A $500 a Month Retirement Budget

Jacob at Early Retirement Extreme recently posted an example $500 a month retirement budget.  It is displayed below.

  • Rent $200-250
  • Health insurance $75 (get the cheapest possible and stay healthy!)
  • Food $50-75
  • Transport $0-$75
  • Utilities $25-100

I found this very interesting because I’ve been making over $500 a month in alternative income lately.  If I could get my budget down to $500 a month I could “retire” and live off my alternative income.   Here is one possible budget.

  • Rent $250
  • Health Insurance $70
  • Food $75
  • Transportation $25
  • Utilities $80

It is possible to rent an apartment for $250 in some areas.  I think there are even some place in KC that rent that cheap but I wouldn’t want to live there.  A better alternative is to move to a small town or live with a roommate. The health insurance is what I actually pay now.  The food budget would require a little more self-discipline on my part.  I used to spend about $100 a month on food and if I were to cut out fast food I could get that down to $75 or lower.  The transportation cost is for an occassional bus or giving a friend gas money for a ride.  Ideally I would live somewhere I could walk to most places I needed to go.  The utilities expense of $80 would include a phone.  This amount would vary somewhat but an average of $80 seems easily achievable.

An alternative would be to live in Guatemala (or any low-cost country) for part of the year.  Or to spend several months hiking.  Both would allow me to live on about $300 a month.  A possible budget would be.

  • Rent $100 (if hiking would be for hostels, hotels, showers, etc.)
  • Food $75 (would probably be more while hiking)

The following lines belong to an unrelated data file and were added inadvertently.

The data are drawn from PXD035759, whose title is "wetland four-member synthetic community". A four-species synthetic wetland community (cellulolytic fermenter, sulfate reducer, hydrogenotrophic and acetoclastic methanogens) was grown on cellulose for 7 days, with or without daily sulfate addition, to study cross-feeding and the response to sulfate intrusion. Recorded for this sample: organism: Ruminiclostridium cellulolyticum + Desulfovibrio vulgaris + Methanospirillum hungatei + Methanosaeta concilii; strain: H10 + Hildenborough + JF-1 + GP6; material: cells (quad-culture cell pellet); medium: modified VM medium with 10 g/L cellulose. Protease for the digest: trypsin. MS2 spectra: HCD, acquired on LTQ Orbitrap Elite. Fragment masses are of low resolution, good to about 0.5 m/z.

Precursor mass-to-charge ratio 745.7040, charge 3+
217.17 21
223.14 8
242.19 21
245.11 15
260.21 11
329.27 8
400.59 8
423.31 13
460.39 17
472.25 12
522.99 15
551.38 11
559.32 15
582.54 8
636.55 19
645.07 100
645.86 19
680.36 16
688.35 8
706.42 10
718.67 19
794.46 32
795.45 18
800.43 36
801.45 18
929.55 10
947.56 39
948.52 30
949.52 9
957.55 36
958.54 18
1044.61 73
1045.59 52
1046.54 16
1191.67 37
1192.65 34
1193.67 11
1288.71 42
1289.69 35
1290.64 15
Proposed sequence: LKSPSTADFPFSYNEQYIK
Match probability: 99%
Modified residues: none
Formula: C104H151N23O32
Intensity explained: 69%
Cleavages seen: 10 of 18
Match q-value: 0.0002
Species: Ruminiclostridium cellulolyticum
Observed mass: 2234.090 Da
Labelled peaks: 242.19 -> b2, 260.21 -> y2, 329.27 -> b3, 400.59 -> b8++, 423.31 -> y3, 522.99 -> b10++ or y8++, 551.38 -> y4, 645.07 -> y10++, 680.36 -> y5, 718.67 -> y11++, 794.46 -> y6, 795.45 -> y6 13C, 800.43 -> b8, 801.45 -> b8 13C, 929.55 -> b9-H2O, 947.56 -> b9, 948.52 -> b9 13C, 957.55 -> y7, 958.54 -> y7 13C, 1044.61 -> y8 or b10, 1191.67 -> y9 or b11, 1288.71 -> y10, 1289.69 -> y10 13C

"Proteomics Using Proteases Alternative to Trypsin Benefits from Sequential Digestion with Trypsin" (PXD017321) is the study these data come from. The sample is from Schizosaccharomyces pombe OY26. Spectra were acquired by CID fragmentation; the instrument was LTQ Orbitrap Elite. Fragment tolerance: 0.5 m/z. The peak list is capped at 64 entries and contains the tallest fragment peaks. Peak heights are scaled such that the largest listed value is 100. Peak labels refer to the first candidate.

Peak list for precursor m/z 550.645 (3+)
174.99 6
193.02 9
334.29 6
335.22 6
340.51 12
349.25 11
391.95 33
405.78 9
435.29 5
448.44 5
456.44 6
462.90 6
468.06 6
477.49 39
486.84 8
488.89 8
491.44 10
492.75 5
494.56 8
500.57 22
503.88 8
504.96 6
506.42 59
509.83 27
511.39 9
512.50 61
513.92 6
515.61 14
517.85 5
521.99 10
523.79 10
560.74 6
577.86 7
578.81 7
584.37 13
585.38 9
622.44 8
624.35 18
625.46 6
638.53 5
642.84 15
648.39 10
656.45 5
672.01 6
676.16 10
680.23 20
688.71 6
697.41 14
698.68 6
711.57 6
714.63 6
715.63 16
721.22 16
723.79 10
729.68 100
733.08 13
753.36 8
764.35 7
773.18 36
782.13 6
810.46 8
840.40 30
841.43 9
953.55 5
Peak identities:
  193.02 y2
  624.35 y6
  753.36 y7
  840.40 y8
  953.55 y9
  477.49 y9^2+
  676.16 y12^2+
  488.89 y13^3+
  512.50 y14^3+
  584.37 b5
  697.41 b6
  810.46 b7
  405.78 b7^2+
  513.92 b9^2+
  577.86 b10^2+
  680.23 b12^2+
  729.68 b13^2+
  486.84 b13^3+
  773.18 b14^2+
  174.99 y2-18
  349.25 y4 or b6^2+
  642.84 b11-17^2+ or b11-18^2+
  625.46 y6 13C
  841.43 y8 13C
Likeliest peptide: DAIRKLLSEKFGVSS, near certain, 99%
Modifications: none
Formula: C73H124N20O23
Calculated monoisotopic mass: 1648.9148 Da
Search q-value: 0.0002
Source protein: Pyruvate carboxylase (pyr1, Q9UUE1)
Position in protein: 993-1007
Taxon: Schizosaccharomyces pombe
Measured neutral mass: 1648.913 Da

• Health Insurance $70 (this would be the same although I could consider going without in Guatemala since health care is so cheap there.  I wouldn’t want to take the chance of being uninsurable upon a return to the U.S. though.)
  • Miscellaneous $55 (entertainment, postage, gear replacement, transportation, etc.)

The $300 budget would allow me to spend a little extra when visiting the U.S. or not hiking.  Some of the difference would have to go airfare to get to Guatemala or transportation to and from the trailheads but the savings would more than make up for this amount. These budgets might seem a little extreme but based on my experiences living in Guatemala and hiking long distances I’m confident that they are feasible.  I’m planning on doing a $200 a month hike for several months next year.

For now though these budgets are just musings but after I get out of law school they could very well become reality.

17 thoughts on “A $500 a Month Retirement Budget”

  1. very interesting TFM. But just curious as to how you would repay any law school loans?

    Also would your lady friend be up for the extreme lifestyle that this budget would entail?

  2. Under the repayment plan I’ll be signing up for my law school loan payments would be capped at 15% of my income above 150% of the US poverty level. At $500 a month I wouldn’t have any income above poverty level and my payments would be zero.

    There is about zero chance my GF would go along with these extreme budgets. She is willing to let me go on a long distance hike but I’m not sure she would like me doing that every year and I wouldn’t want to be away from her for that long every year. That makes these budgets just interesting exercises for now but things might change.

  3. Have you considered retiring in one of those quiet missouri university towns. I went to school in such a town and I could definitely guarantee you that you could get an apartment with heating and water included for $250/month there (your only cost would be electricity for $30/month).
    Everything was within walking distance and there is always a lot of cultural activities to do for free. The only issue is that going to Wal Mart requires a car but it was closer than waht it is in KC for you.

  4. Nice budget. I love seeing how little I, and other people can live on. I will be very interested to see how your hiking months turn out next year.

  5. Good post.
    I’m not from the US (UK person here) and I have worked out that $500 is around £280 or so and that sounds pretty brilliant to me.

    How would you include entertainment/going out in the budget?